The pins 56 are now inserted into the device 40 (step 16) such that each of the pins 56 extends into a different one of the connection cavities 48 and contacts the solder 54. As used herein, "pin" or "pins" is meant generally to refer to the connector pins that get inserted into (or are already inserted into or are part of, as shown in FIG. 2) the device 40, and also it is meant generally to cover the entire contact stick, which includes the connector pins 56 that get inserted into the device 40 and the other end of the contact stick which can have male or female contacts. With a "LFH" contact stick, the contacts opposite the pins are male contacts having a slightly helical shape. In the preferred embodiment, the pins 56 are inserted into device 40 far enough to contact physically the wires 52. While the pins 56 do not have to contact the wires 52 physically, the pins 56 generally must physically contact the solder 54 in the connection cavities 48. All of the pins 56 can be provided at the same time as part of a premanufactured "contact stick" (as is preferred), or alternatively the pins 56 can be individual pins which must be individually inserted into the device 40. In the preferred embodiment, the pins 56 are provided as part of a "LFH" contact stick, as commercially available from at least Molex Incorporated of Lisle, Ill.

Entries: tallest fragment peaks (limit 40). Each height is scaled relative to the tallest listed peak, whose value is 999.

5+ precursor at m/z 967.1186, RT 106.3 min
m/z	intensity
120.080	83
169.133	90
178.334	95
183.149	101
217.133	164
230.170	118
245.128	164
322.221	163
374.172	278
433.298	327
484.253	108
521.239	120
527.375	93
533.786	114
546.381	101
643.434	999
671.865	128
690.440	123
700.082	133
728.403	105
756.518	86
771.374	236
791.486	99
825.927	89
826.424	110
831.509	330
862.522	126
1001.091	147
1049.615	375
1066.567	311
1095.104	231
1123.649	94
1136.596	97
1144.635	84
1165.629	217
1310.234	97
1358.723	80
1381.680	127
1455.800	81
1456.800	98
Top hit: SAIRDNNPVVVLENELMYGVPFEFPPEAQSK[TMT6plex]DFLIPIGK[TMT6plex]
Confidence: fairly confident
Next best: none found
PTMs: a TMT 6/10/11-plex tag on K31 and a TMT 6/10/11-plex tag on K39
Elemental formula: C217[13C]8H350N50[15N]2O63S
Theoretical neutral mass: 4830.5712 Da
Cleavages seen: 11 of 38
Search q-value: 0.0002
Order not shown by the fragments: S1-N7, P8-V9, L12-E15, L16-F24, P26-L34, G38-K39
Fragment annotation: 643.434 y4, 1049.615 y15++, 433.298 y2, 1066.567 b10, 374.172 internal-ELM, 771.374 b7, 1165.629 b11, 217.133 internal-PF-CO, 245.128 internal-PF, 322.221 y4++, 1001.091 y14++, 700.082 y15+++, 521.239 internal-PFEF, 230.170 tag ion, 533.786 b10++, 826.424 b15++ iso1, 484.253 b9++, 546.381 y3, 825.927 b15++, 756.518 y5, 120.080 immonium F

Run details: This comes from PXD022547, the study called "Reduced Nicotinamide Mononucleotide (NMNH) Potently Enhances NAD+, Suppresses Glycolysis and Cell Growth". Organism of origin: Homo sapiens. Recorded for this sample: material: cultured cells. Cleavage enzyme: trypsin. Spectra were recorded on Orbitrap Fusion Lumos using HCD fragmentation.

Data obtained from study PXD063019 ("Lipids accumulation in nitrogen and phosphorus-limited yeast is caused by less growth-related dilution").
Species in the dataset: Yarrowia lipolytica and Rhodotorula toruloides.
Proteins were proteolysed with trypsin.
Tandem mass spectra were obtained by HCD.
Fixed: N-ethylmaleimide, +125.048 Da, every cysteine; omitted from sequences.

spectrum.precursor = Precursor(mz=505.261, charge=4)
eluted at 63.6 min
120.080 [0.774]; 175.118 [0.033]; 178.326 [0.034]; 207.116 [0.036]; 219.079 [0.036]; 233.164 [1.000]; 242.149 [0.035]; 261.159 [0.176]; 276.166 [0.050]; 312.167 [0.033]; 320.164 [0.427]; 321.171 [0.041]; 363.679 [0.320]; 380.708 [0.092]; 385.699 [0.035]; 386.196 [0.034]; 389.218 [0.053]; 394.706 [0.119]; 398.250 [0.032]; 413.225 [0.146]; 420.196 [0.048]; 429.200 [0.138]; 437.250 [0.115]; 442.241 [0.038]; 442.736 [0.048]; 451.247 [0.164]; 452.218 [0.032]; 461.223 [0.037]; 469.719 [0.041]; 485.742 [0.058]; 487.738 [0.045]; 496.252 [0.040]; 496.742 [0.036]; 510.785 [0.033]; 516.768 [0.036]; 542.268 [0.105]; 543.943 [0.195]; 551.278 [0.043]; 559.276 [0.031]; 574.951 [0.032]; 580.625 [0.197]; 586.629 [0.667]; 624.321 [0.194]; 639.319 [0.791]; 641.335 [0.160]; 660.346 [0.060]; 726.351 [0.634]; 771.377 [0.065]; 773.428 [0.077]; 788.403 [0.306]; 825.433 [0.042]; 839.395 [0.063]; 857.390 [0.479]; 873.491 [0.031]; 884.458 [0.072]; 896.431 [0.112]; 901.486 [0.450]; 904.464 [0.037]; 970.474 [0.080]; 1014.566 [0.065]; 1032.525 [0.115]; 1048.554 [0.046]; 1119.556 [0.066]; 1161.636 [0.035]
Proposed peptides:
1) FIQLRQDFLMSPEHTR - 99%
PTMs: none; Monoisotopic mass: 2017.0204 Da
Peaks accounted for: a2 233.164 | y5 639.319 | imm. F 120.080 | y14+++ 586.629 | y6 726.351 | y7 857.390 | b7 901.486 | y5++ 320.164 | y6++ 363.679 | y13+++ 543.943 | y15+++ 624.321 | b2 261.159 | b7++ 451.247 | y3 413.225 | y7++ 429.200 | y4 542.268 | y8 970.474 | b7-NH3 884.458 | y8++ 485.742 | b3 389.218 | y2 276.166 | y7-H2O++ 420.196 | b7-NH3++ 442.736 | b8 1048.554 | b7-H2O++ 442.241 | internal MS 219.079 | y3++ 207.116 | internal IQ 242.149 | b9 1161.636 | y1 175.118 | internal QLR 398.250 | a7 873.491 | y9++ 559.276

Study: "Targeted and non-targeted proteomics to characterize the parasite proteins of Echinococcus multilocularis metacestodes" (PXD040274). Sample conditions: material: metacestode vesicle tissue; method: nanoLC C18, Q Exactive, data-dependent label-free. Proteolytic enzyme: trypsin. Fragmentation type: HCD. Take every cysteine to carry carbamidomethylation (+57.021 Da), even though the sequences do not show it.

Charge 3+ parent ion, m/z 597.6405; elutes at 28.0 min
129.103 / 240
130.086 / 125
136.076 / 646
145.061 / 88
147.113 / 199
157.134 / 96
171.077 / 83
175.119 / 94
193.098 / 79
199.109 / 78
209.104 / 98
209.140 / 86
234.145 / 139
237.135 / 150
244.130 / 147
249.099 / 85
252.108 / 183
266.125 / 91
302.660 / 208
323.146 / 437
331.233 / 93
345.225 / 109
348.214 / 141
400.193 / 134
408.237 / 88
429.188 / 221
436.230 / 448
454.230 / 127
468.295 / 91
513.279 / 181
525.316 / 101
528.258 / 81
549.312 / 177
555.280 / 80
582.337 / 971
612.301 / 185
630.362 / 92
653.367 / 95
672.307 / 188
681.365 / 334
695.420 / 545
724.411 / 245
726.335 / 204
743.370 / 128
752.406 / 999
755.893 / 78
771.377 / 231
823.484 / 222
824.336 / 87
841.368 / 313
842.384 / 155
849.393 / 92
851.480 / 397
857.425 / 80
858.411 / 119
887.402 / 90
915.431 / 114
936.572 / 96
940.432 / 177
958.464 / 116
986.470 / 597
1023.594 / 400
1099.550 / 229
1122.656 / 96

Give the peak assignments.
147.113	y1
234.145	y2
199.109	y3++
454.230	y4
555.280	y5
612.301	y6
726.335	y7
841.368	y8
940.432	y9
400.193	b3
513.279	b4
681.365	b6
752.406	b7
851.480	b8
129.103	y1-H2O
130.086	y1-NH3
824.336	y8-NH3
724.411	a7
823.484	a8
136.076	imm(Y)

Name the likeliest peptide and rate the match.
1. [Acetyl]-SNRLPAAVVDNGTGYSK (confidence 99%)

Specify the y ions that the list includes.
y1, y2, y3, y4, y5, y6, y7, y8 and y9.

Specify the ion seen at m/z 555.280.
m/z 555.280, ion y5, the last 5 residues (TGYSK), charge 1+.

At this point, any additional processing required in order for the solder 54 to form a reliable electrical connection is done (step 18). For example, if, as in the preferred embodiment, the solder 54 is tin solder, it is heated until it "reflows" (i.e., until it liquefies and pools in the channels 44) thereby forming an electrical connection between the wires 52 and the pins 56. While the primary purpose of the solder 54 is to connect electrically the wires 52 and the pins 56, the solder 54 will also provide a degree of physical bonding between the wires 52 and the pins 56. The additional processing (step 18) should be controlled so that it does not affect the device 40 or the wires 52. For example, if heat must be applied to "reflow" the solder 54, the temperature should be high enough to melt the solder 54 without damaging the device 40, the wires 52, or the pins 56.